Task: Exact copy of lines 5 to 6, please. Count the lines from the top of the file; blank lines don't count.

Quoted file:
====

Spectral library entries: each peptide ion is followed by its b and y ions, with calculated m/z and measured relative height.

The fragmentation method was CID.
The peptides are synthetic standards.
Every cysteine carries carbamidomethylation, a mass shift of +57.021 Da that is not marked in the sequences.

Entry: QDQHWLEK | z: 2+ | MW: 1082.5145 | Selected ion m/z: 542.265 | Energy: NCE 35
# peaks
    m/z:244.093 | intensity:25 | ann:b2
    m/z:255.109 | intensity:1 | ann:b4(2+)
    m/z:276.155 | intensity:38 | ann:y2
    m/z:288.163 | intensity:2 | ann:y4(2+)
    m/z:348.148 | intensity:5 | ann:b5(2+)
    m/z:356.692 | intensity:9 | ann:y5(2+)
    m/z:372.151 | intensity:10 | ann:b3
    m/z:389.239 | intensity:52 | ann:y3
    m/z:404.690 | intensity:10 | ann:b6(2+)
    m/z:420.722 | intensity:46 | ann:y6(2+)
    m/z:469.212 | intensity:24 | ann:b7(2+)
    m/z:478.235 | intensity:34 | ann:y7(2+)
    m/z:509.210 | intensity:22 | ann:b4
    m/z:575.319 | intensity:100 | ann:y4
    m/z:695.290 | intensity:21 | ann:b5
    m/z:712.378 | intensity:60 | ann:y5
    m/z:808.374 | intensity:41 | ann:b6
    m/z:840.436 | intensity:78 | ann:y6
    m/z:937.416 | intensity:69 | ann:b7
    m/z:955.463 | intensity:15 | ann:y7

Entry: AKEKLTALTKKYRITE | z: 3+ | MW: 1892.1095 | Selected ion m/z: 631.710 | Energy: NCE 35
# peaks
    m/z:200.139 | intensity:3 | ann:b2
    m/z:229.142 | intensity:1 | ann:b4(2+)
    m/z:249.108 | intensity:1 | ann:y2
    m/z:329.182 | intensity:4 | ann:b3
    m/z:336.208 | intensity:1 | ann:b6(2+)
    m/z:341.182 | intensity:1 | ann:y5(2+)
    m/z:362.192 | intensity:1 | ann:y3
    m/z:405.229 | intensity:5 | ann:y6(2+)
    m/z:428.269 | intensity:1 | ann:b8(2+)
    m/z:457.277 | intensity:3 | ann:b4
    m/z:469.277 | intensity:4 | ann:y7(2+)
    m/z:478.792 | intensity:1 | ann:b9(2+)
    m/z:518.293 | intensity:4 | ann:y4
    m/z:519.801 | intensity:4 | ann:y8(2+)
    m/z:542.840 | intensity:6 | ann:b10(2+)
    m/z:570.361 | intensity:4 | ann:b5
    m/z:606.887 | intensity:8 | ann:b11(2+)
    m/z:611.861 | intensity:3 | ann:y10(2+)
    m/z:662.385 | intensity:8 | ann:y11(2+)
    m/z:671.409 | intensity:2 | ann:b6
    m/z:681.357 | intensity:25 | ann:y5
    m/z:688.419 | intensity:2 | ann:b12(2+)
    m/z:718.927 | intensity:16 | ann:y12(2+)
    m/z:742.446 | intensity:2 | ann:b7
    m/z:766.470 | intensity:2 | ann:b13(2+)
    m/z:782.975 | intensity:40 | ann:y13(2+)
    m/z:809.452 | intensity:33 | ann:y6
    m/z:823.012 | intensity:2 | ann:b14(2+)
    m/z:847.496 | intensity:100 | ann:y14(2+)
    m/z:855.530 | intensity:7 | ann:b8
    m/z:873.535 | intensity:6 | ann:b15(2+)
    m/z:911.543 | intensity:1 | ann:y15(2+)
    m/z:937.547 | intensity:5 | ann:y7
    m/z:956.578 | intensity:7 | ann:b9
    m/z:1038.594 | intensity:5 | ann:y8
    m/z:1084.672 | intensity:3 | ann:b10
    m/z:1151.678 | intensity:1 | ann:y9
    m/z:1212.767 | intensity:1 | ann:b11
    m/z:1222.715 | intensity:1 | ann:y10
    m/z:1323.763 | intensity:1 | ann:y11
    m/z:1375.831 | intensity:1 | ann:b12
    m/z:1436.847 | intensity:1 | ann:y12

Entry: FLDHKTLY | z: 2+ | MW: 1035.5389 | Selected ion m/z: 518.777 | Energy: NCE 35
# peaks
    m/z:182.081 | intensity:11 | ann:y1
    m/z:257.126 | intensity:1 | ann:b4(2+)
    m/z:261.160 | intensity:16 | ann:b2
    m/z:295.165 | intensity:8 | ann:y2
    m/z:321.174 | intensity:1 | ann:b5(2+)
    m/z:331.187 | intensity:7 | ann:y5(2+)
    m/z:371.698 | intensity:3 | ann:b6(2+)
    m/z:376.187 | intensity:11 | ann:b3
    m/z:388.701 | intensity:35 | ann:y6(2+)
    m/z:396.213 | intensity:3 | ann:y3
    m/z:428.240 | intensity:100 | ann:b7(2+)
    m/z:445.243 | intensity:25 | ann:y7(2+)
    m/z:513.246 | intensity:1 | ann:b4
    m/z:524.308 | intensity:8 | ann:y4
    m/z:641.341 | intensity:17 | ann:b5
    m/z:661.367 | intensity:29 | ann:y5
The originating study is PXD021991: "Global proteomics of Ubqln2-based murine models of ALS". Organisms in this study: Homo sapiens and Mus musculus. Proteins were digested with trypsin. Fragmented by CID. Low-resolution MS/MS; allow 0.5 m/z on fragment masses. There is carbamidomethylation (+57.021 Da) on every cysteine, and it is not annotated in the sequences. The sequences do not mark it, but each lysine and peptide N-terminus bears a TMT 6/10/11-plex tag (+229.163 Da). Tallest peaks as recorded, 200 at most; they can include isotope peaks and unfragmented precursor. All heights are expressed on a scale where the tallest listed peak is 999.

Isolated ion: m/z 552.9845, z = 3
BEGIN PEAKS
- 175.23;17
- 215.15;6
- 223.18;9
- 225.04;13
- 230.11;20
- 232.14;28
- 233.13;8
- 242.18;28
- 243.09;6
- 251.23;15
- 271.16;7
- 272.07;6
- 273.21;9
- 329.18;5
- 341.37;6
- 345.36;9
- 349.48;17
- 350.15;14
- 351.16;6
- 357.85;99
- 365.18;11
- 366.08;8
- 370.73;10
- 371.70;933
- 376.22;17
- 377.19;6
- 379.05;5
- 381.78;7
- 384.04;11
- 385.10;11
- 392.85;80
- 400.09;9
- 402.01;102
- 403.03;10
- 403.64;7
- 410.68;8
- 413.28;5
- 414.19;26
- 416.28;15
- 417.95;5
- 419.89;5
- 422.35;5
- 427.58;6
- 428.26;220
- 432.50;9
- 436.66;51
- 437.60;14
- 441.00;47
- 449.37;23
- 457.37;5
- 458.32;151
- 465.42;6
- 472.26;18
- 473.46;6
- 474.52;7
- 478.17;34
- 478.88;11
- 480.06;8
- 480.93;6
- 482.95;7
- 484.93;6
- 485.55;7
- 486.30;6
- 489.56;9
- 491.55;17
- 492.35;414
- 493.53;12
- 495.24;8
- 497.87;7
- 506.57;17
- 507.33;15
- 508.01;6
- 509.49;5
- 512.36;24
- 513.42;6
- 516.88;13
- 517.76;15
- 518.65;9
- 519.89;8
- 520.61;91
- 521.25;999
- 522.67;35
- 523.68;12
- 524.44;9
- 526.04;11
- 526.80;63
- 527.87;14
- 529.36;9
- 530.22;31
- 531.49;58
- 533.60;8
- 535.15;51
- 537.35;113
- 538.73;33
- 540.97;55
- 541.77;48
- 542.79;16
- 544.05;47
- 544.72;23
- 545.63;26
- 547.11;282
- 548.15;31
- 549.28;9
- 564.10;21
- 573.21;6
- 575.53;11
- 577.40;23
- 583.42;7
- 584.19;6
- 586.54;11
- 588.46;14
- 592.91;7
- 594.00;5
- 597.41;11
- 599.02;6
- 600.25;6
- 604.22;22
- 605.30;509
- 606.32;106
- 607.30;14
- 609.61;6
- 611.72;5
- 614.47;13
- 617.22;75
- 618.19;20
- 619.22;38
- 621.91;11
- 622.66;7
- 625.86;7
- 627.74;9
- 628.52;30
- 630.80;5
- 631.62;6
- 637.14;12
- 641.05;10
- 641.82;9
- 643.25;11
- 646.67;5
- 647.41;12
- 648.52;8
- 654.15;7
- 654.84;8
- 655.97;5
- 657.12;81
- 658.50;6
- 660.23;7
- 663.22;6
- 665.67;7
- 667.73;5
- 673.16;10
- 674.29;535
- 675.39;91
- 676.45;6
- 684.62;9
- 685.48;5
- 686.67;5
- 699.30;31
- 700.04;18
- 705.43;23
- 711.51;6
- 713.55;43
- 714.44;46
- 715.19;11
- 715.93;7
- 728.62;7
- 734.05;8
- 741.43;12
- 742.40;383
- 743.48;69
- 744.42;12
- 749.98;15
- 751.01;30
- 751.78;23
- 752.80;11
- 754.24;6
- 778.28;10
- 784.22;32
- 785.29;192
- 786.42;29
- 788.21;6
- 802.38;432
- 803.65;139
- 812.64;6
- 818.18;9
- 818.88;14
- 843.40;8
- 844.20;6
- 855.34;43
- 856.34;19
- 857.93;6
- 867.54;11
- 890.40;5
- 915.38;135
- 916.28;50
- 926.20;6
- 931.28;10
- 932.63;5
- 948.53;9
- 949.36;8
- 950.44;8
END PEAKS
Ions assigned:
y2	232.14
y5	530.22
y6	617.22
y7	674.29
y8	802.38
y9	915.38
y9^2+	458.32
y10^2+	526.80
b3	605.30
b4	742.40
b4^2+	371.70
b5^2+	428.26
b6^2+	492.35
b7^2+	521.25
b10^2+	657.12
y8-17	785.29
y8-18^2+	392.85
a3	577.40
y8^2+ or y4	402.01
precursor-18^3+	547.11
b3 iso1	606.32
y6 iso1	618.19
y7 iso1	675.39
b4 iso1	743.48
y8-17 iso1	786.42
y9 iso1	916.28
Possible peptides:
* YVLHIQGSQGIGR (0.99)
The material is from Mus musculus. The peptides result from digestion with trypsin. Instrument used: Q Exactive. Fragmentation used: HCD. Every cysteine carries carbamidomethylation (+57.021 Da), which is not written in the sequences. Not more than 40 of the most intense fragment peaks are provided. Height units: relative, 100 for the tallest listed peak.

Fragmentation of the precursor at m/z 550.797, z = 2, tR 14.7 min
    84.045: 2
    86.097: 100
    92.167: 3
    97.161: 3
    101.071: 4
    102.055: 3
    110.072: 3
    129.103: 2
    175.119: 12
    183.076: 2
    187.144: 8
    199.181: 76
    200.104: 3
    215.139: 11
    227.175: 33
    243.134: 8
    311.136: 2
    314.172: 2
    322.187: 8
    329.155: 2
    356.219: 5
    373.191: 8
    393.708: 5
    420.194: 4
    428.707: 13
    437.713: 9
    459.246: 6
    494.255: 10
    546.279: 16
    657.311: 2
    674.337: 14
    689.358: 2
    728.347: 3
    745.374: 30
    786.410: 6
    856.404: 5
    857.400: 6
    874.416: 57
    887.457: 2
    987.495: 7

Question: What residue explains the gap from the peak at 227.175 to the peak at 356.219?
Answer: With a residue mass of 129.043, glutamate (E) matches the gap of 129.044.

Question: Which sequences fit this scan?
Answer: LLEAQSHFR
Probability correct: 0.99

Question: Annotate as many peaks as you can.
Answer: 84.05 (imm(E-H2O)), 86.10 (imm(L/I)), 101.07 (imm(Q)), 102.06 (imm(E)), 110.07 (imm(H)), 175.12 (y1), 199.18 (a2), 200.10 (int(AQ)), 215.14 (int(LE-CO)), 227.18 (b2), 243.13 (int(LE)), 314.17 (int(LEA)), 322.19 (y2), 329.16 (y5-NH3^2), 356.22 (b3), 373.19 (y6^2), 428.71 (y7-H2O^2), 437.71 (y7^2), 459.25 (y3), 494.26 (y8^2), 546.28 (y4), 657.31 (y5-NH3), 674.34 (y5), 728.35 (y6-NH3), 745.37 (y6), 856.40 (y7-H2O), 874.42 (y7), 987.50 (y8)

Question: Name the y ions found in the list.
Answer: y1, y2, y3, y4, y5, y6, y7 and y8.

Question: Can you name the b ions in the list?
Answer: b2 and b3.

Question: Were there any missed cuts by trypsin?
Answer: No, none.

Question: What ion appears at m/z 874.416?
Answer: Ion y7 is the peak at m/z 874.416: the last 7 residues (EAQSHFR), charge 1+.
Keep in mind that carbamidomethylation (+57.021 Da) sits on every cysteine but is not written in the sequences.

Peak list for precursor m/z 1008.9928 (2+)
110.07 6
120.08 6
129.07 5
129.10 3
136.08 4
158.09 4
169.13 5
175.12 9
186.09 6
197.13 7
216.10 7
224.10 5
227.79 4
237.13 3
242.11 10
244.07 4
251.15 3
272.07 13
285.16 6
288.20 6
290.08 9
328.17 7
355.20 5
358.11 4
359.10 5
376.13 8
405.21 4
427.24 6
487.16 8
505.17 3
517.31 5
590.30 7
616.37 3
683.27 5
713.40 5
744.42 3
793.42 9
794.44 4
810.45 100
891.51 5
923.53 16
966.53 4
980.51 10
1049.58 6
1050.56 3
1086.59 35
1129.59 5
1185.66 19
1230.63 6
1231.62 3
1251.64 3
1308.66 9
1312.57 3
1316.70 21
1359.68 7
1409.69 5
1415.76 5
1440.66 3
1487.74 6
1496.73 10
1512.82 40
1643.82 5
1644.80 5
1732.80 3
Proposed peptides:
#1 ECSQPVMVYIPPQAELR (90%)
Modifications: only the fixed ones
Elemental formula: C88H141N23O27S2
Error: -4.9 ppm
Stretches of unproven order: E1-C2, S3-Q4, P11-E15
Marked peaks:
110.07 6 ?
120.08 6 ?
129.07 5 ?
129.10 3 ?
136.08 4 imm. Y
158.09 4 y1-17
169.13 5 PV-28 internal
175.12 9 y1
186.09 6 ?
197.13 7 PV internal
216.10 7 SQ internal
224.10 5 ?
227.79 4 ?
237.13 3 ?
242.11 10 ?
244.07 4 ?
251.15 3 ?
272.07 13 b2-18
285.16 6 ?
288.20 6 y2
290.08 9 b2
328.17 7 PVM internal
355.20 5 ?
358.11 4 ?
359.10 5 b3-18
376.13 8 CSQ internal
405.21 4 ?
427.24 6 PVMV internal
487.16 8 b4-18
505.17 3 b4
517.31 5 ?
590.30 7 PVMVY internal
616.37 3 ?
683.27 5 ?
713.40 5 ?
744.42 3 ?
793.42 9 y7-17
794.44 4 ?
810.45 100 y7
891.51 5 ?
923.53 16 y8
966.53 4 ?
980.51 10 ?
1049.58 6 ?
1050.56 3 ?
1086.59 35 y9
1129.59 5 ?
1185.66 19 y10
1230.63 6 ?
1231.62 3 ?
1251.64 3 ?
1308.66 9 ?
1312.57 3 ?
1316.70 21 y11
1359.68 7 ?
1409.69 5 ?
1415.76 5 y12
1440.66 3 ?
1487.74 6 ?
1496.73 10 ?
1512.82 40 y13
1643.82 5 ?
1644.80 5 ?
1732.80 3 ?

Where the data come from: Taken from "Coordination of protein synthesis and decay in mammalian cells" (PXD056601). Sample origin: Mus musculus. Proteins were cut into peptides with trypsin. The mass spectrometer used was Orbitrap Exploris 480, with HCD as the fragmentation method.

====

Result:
Entry: QDQHWLEK | z: 2+ | MW: 1082.5145 | Selected ion m/z: 542.265 | Energy: NCE 35
# peaks